Detoxing From Xanax (Alprazolam)

Xanax—referred to by its generic name as alprazolam, is a type of benzodiazepine which is a class of sedative hypnotic prescription medications. Xanax is used to treat generalized anxiety disorder and panic disorder.1

This article will explain what Xanax withdrawal is, describe Xanax withdrawal symptoms, and cover how long it takes to detox from Xanax. In addition, you’ll learn where to get professional help to treat Xanax addiction.

Xanax Withdrawal

When a person takes a benzodiazepine like Xanax, they may experience known side effects of Xanax, and they can also become physically dependent upon it, even when taken under a doctor’s supervision.1,2 This physical dependency can potentially occur after as short as 2 weeks of use.2

Physical dependence on Xanax means a person’s body has become adapted to the effects of the drug and as a result, needs the drug to function normally.3 Consequently, when they stop taking Xanax abruptly, their body reacts to the absence of the drug and displays a pattern of symptoms known as withdrawal.3 The longer someone takes Xanax, the greater their risk of experiencing Xanax withdrawal symptoms.2

People generally display acute symptoms of Xanax withdrawal for several days to weeks after they stop using Xanax, but some people experience protracted withdrawal, in which symptoms of withdrawal continue for many months.4

Xanax Withdrawal Symptoms

Xanax withdrawal symptoms during the acute stage of withdrawal may include:1

  • Muscle pain.
  • Tremors.
  • Insomnia.
  • Loss of appetite.
  • Panic attacks.
  • Anxiety.
  • Depression.
  • Headaches.
  • Rapid heart rate.

When people experience protracted withdrawal, Xanax withdrawal symptoms continue beyond the acute timeframe and may last for 12 months or longer. Protracted withdrawal symptoms can include:1

  • Anxiety.
  • Insomnia.
  • Depression.
  • Cognitive issues.
  • Paresthesia (“pins and needles” sensations in limbs).
  • Muscle weakness.
  • Tremors.
  • Tinnitus (a ringing sensation in the ears).

How Long Does It Take to Detox From Xanax?

Detoxing from Xanax typically occurs over the course of several days to weeks.5 Various factors influence the Xanax withdrawal timeline and the severity of withdrawal symptoms during a Xanax detox. These include:5,6

  • How high a dosage of Xanax a person has been using.
  • How long someone has been taking Xanax.
  • The presence of other substances, including alcohol and other central nervous system (CNS) depressants. (This also increases a person’s risk of overdosing on Xanax.2)
  • Co-occurring psychiatric disorders, such as panic disorder.
  • Age, as elderly people may have more severe symptoms, including delirium.

Although the exact Xanax detox timeline depends on the person, for many people the timeline for Xanax withdrawal loosely looks like the following:5

  • Day 1: Withdrawal symptoms can start around 6-8 hours after the last use of Xanax.
  • Days 2-3: The symptoms of Xanax withdrawal will peak around this time.
  • Days 4-6: Xanax withdrawal symptoms will usually improve to a great degree.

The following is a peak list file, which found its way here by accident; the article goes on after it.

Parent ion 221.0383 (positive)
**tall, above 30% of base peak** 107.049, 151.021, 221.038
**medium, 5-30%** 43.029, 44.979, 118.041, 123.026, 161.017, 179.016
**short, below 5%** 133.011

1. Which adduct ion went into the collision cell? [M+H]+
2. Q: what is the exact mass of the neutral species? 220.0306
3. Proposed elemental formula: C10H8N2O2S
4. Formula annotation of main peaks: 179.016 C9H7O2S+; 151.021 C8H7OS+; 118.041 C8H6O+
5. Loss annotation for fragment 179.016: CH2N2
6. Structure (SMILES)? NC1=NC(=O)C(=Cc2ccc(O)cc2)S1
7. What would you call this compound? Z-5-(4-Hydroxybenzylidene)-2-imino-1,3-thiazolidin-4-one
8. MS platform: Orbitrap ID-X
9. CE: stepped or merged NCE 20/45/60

Why Stopping Xanax Use Is Difficult

Stopping Xanax use can be challenging because of the drug’s potential for physiological dependence. If a person attempts to stop taking Xanax abruptly or lowers the dose too quickly it can result in uncomfortable withdrawal symptoms.

In certain cases, life-threatening withdrawal complications, such as Xanax withdrawal seizures and delirium may occur.6 Consequently, quitting Xanax cold turkey (without any supervised medical care) is never a good idea, and therefore, Xanax detox under medical supervision is recommended.6

How Medical Detox Helps Xanax Withdrawal

A medical detox program can help you get through Xanax withdrawal safely and comfortably.6 During a medical detox, the withdrawal process is supervised by healthcare professionals who support you throughout the process. Depending on your individual needs, medication may be used during detox to ease uncomfortable withdrawal symptoms and maintain your safety.6

As previously mentioned, a medical detox program is recommended when withdrawing from Xanax and other benzodiazepines due to the potentially serious associated risks.6

It is important to note that though Xanax detox is an invaluable first step for many people in treatment for a substance use disorder, to achieve long-term recovery, a more comprehensive rehab program may be necessary.3

How to Quit Using Xanax

If you or your loved one is struggling with Xanax misuse, Desert Hope Treatment Center offers a medical detox program as well as several other levels of drug addiction treatment, including inpatient rehab in Las Vegas and outpatient care.

Learn more about your treatment options by calling an admissions navigator at . Our compassionate admissions navigators are available 24/7 to answer your questions about types of drug rehab and discuss the various ways to pay for rehab—including whether you can use insurance to pay for rehab.

In addition, you can instantly to verify your addiction treatment coverage.

Call us today to start the admissions process and begin your journey to recovery.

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